Overwatch's Reaper staring menacingly at the camera

Overwatch's ranked mode recently entered public testing, and while the majority of its features have received nothing but praise, the Sudden Death mechanic has garnered a fair bit of negative criticism. The issue, as the community sees it, is that each Sudden Death is decided by a "coin flip", rather than through a display of superior skill. The coin flip in this case being whether the matchmaker assigns your team as the attacker or the defender during Sudden Death, mostly because the attackers have a much easier time achieving victory outside of the final capture point.

While its understandable, and expected, to see people complain about changes that seem unfair, its not very often that you see a game's director come out and tackle the complaints head on. However, that is exactly what Jeff Kaplan did, and trough a rather lengthy forum post he explained the team's decisions behind Sudden Death, what works and what doesn't, and what exactly will be changed in the future. Since the whole thing is too big to quote properly, here's a couple of the most relevant and interesting paragraphs:

Even though we feel like tuning the attacker vs. defender advantage in Sudden Death is achievable—and we’re really close right now—the community perception is that one side always has a clear advantage on Assault, Escort, and Hybrid maps, and (as a result) you feel the coin flip mechanic is unfair. The balance is the easy part for us, but the perception issues are much more challenging. Challenging and important. In this situation, we feel like we can compromise and make changes that can improve most players’ experience in Competitive Play. So, in the short term, we’ve got some tweaks coming that will help balance out attack/defend win rates in Sudden Death. In the long term, we’re actually looking to remove the coin flip and Sudden Death from the game altogether.

Based on this data and your feedback, here are a few changes we’re looking to make immediately to Competitive Play:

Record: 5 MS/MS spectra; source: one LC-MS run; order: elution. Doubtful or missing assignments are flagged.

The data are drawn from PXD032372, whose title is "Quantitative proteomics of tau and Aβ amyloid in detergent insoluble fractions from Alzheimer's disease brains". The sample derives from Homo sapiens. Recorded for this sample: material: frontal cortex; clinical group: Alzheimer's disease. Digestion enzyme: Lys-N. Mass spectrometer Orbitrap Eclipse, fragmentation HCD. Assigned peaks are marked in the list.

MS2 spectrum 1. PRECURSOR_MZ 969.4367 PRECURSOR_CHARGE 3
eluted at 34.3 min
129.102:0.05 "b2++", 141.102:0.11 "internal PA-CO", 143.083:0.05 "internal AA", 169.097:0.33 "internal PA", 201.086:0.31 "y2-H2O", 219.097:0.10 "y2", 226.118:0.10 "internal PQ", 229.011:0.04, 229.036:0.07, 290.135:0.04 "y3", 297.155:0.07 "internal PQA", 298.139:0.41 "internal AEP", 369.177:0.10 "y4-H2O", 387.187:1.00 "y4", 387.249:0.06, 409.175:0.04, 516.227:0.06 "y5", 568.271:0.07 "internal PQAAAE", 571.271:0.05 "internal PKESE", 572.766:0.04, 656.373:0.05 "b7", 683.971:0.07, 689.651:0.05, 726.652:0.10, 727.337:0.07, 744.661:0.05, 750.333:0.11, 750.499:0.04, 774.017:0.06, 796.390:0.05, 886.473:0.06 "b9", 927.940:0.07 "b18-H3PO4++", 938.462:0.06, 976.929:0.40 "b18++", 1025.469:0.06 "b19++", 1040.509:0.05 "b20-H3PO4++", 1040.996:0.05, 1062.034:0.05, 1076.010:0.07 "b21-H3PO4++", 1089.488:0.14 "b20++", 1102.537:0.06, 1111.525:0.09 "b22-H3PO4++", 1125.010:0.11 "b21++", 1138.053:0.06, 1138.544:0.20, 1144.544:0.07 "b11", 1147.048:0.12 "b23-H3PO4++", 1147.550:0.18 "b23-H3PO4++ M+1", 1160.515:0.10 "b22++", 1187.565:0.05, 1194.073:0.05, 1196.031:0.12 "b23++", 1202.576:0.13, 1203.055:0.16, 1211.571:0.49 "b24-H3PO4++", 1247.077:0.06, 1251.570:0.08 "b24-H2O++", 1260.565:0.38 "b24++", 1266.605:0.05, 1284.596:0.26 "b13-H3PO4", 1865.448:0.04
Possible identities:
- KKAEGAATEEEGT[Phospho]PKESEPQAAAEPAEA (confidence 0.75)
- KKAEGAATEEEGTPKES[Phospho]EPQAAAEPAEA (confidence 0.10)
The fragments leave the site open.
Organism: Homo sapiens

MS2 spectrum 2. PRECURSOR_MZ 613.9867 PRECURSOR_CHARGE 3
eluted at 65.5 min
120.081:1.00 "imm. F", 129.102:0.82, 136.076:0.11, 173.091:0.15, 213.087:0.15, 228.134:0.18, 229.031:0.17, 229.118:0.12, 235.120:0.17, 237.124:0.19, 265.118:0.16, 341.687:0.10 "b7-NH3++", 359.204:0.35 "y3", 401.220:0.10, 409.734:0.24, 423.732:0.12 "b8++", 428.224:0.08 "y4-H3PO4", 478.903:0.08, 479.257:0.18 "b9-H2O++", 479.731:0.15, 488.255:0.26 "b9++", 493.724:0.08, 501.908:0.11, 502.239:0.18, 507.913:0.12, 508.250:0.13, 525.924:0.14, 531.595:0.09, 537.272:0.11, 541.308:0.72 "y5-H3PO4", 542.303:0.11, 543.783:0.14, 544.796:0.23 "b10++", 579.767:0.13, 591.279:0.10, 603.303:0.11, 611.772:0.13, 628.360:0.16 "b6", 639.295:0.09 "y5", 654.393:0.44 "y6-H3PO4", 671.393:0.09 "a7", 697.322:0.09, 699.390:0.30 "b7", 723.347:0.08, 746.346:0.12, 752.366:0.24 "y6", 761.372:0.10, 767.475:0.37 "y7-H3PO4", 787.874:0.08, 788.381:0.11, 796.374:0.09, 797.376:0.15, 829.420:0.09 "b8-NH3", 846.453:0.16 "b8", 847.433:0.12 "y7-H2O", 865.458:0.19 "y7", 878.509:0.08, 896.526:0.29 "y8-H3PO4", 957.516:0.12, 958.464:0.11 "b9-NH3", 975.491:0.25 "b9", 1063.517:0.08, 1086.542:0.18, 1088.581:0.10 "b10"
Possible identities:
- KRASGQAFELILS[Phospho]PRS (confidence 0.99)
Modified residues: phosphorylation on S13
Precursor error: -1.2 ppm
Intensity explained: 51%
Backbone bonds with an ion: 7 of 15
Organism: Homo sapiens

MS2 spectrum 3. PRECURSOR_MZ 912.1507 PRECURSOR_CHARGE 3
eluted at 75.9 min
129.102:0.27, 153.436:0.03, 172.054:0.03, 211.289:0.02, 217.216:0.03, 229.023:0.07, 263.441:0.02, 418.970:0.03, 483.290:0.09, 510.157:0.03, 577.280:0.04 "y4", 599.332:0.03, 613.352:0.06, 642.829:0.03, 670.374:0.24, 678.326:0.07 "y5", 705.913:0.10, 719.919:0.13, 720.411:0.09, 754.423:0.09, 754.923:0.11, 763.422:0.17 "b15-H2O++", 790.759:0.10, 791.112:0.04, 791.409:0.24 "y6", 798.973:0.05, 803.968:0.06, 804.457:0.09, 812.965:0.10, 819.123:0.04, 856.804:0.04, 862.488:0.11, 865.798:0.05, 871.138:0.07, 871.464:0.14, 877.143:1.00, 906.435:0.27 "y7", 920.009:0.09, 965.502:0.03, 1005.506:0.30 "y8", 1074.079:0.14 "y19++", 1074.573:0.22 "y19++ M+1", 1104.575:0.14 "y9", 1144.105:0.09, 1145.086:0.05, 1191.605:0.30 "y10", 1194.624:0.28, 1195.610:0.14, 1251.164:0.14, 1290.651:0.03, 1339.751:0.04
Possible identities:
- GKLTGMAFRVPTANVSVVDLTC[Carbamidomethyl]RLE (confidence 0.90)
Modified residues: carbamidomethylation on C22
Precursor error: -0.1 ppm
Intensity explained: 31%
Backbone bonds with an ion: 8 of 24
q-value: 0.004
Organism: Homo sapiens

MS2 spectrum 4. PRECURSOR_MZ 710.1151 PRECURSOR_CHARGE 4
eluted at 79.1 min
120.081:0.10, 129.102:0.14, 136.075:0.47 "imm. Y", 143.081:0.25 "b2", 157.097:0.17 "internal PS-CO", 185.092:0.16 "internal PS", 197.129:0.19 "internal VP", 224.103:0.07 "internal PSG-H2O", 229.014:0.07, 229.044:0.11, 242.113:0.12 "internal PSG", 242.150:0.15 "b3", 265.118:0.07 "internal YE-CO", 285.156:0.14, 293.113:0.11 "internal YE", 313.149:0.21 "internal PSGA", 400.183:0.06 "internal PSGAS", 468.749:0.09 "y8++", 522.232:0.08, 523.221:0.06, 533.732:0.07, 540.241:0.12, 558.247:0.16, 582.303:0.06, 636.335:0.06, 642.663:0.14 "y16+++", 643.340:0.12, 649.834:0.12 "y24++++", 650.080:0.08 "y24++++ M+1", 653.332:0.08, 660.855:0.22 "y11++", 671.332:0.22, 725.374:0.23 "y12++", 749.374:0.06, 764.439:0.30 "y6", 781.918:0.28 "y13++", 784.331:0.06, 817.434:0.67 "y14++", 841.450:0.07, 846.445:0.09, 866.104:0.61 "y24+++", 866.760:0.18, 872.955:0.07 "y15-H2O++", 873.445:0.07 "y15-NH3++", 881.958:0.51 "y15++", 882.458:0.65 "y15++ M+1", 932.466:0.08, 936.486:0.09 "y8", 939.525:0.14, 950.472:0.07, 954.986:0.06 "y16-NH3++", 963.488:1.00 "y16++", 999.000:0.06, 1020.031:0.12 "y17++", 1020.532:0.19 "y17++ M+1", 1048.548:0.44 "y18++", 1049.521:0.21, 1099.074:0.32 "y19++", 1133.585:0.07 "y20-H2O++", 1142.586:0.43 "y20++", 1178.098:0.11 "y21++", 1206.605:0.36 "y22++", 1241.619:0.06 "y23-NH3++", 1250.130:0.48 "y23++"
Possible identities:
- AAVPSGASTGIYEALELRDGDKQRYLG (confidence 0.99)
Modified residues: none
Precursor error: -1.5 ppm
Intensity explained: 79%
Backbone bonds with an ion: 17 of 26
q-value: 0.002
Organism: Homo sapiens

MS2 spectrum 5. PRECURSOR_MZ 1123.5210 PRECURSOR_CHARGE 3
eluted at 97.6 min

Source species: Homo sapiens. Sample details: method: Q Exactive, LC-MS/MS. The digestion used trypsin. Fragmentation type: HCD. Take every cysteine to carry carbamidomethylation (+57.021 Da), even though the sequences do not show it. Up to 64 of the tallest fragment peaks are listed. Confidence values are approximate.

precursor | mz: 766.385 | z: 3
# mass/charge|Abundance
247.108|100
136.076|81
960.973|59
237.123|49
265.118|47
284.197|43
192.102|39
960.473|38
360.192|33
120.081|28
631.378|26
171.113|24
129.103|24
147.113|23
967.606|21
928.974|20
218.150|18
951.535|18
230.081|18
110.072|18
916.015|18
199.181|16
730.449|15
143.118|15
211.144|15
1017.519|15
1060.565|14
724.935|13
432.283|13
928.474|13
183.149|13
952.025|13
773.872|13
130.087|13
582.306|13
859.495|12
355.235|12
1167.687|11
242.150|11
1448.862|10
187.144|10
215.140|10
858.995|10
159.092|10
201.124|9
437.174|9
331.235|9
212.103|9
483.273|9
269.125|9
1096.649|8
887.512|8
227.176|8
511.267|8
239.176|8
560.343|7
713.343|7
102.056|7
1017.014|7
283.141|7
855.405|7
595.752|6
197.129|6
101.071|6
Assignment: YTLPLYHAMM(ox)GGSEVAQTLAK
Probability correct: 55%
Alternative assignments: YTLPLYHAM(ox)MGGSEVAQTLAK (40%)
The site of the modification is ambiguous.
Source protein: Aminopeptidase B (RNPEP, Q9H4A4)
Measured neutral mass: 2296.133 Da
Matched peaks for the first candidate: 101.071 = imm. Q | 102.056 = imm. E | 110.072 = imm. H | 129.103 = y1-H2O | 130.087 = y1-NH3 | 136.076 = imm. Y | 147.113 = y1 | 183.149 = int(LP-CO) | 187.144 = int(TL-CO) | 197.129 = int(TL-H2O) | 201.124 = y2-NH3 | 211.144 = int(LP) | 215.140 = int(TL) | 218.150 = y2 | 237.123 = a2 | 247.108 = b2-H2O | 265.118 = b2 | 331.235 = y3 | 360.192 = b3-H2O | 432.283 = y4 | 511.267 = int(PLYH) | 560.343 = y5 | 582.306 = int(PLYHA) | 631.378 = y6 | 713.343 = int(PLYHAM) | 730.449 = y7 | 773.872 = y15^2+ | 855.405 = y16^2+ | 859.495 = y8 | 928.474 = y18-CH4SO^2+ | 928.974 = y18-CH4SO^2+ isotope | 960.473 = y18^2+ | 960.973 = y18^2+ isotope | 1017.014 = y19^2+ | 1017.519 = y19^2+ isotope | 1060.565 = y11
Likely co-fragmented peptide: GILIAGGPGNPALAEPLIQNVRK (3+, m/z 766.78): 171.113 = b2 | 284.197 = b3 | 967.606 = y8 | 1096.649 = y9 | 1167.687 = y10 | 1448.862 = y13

- Initial match time for Assault, Escort, and Hybrid maps will be reduced from 5 minutes to 4 minutes

- Sudden Death Timer will be reduced from 2m00s to 1m45s

These adjustments should make Competitive Play games a little shorter, giving you the opportunity play more of them. They’re also fairly quick to implement, since they don’t require a lot of additional work to the core of the system. As a result, you’ll see these go live with Competitive Play and our Summer season (assuming we like what we see on the PTR). 

In addition to the above, and because we’ve received a lot of positive feedback on the new Assault map format, we’re going to try to apply the same “time bank” system to Escort and Hybrid maps. What this means is that, if both teams push the payload all the way to the end of the map with time leftover, you’ll go into a second round on the same map. We’ll remember how much time was on the clock for each team, and then you’ll have that amount of time to push the payload as far as possible. At the end of this second round, we’ll also look at how far your team pushed the payload vs. how far the enemy team pushed their payload. Push it farther than the other team and you win. 

I think the Sudden Death format we have now is very good, and is actually much more balanced (and I’m looking at real stats here) than players are exaggerating it to be. However, it’s clear that players, at least the vocal ones, are largely not pleased with any form of coin flip or any form of asymmetrical resolution to the maps. We’re very open to changing and tweaking this system, but we’re also realizing that Sudden Death mechanics, in whatever format we might use, all have problems and we may be in a situation where we won’t be able to please the majority of our competitive players. 

Speaking of improvements, while major changes to Competitive Play likely won’t be coming for a few months, we’re looking to get the Escort/Hybrid map changes and draw functionality on the PTR in the near future. Right now, if all goes well, we think we’ll be able to have those changes ready for testing sometime in late July.

Hopefully this all makes sense! We’re always listening to your feedback and, as a result, we’ll continually iterate on Competitive Play. Each season will get better, and we’ll hope you’ll stick with us for that journey.

There really isn't much more to say as Kaplan has literally covered every single complaint, every single point of conversation, and not only given answers to them, but also offered potential solutions that reach many months into the future. After years of having to deal with "the silent Blizzard", these past few weeks have been a breath of fresh air, and I truly hope this is the direction Blizzard takes in the future when it comes to community interaction.

As a final note, mostly because I'm now not sure if this was mentioned at any point in Kaplan's post, the competitive mode is set to arrive later this month, most likely next week!